Miniature monster – Frank McNally on the fall and rise of the “baby Guinness”

A shot in the dark

At a Dublin bar counter on Saturday night, I watched yet another group of young tourists order a round of “Baby Guinnesses” and wondered how the all-powerful brewery thereby referenced had ever allowed this phenomenon to take off.

In case you haven’t been out this century, the baby Guinness is a “shot” drink comprising three parts coffee liqueur – usually Kahlua or Tia Maria – and one part (the top one) Bailey’s Irish Cream.

It’s a miniature visual tribute to the famous pint of stout. And it costs about the same: €6.40 in this case. But of actual Guinness, it contains none.

And all right, Baileys is part of the Diageo stable now, so big beer is getting some of the action here. Even so, three quarters of this ever-more lucrative trade is going elsewhere than the direction advertised in the name.

The brand larceny is all the more blatant because, long before the shot so described was invented, the term “Baby Guinness” was indeed used for some of the brewery’s output.

Not to be confused with “Baby Power” (the miniature whiskey), it referred – I think – to a half-pint bottle. At any rate, in an Irish Times food column of 1959, the female writer gives a recipe for Christmas pudding involving a “baby Guinness” and jokes: “A baby Guinness is also very good for the cook!”

With a somewhat different sense, the expression also featured in the headline of a 1907 Dublin court case in which a pub on Francis Street was charged with a breach of Sunday closing.

There were no miniatures involved on that occasion. The court heard that a woman had knocked three times at the pub’s side door and shouted in: “It’s all right, Patsey is watching at the corner.”

The door subsequently opened and a jar of porter emerged, which the woman was advised to hide under her shawl and, if anyone asked, to say it was a baby. “A baby Guinness”, quipped the prosecuting counsel. (“Laughter in court”).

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That lawyer’s joke was doubly apt, because not only can the St James’s Gate brewery claim paternity on the “baby Guinness” name, it has had a long and somewhat notorious association with maternity too.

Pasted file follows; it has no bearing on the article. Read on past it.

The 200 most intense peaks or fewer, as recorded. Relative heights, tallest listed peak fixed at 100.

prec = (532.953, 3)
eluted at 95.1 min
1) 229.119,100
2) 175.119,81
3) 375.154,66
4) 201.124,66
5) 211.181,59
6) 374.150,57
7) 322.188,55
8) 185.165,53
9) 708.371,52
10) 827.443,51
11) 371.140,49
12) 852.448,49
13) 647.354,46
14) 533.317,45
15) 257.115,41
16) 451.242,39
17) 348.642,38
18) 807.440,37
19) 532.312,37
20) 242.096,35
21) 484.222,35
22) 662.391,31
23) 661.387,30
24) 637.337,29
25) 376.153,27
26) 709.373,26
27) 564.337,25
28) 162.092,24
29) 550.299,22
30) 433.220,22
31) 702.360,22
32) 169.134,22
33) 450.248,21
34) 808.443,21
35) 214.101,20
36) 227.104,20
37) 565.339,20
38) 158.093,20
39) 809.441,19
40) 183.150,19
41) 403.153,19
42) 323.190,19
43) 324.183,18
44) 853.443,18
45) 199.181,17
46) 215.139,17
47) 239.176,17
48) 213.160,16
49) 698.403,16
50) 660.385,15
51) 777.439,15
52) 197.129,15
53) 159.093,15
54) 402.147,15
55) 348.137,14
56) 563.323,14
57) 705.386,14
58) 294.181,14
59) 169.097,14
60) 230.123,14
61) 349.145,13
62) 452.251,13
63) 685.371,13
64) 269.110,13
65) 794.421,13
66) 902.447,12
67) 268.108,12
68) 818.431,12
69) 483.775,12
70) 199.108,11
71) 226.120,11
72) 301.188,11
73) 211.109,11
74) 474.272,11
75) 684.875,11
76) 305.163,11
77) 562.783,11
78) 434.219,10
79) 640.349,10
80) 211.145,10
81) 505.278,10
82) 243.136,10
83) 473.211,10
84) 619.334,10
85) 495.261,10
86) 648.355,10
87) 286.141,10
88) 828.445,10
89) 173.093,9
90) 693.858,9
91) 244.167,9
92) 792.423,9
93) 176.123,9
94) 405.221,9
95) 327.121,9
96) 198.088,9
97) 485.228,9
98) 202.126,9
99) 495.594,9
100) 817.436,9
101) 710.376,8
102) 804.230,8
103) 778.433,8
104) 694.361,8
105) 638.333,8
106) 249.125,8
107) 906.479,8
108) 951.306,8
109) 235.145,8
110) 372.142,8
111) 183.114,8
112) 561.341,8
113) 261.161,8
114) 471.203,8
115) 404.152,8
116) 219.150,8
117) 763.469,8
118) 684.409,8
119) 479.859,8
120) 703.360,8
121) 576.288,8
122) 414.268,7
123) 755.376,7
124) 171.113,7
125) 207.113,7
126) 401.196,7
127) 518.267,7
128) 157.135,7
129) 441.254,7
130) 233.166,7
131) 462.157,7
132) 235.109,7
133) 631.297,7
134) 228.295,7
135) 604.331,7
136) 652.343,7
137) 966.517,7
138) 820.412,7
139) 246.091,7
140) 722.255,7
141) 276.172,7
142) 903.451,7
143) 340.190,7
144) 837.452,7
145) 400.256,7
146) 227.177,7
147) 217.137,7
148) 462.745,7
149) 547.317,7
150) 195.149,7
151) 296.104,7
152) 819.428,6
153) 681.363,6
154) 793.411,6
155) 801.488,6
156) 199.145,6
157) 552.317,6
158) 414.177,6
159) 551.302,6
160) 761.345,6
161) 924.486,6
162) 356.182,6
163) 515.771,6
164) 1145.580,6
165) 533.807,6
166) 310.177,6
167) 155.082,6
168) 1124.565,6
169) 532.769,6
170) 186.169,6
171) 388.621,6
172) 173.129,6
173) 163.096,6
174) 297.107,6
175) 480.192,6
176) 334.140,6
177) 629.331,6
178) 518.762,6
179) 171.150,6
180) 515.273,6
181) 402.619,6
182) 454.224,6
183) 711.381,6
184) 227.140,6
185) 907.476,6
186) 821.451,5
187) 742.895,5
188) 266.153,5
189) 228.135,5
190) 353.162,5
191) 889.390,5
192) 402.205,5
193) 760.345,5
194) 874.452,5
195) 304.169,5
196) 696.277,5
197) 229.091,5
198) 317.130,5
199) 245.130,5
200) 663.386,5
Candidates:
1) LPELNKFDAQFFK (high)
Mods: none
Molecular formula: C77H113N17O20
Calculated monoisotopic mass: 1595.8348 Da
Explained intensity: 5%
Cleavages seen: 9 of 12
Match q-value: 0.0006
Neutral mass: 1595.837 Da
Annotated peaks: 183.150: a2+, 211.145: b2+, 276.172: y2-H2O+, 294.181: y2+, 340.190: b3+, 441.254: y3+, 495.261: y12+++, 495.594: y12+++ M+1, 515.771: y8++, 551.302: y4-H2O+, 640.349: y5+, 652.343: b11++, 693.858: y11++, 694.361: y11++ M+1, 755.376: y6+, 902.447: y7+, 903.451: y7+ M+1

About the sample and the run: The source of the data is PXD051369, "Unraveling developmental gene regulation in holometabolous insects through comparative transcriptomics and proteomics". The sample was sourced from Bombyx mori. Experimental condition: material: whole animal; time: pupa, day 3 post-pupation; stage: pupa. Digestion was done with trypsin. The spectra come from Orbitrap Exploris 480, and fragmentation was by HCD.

By an impure coincidence, the London Times ran a feature recently on the continuing success of actual Guinness (“It’s boom time for the black stuff”), which has since inspired a series of nostalgic letters.

One was from a Margaret James-Moore, a retired medic, who recalled her younger days in Ireland:

“Guinness used to send crates of small bottles for nursing mothers at the maternity hospital in Dublin in 1963. Every evening we resident junior doctors went round the wards collecting the many unused bottles. A very welcome perk.”

This lends a certain piquancy to one of the theories about how the Guinness-free “baby Guinness” originated. According to an unsourced Wikipedia entry, the cocktail can be traced back to the 1980s/90s and a now-defunct Dublin pub The Waxies’ Dargle.

That was on Granby Row, just up the street from the Rotunda. And as the story goes, its in-house coffee and cream liqueur, called “baby Guinness”, was by tradition offered to expectant or new parents.

If this is true, the success of a cocktail named for but not benefiting the brewery may be posterity’s revenge on the era when stout was promoted as a health drink, even in maternity hospitals. As with many unplanned offspring, perhaps, Guinness’s wild oats have come back to haunt it.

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I read a funny thing in a book about literary Dublin recently.

A Writer’s City by Chris Morash is a geographically arranged survey of the capital’s literature. And in one chapter, it mentions that although JM Synge was born in 1871 in Rathfarnham, he and his mother moved to Rathgar in 1882.

Their new house was “about ten minutes’ easy stroll from where [James] Joyce was born that same year at Brighton Square,” the book says, rightly. Then it makes this remarkable claim: “There is every chance that, as infants, they passed one another in their perambulators.”

By my reckoning, Synge was nearly 11 at the time of Joyce’s birth. And if he was still in a perambulator then, we would surely have heard more about it from the literary critics.

Maybe even the precocious Joyce would have recalled how they used to pass on the footpath and throw soothers at each other. The grotesque spectacle of a pre-teen Synge in a pram might have lent new meaning to the term A Portrait of the Artist as a Young Man.

If it were true too, the Playboy playwright’s post-infancy perambulations would surely also have been commemorated in Dublin by the name of a drink.

Sooner or later, somebody would have gone into an off-license and asked knowingly for a “J.M. Synge”. “A what?” the helpless assistant would have replied. Whereupon the know-all customer would point to the miniature Midleton Redbreasts, or whatever, and clarify: “A baby 12-year-old, please.”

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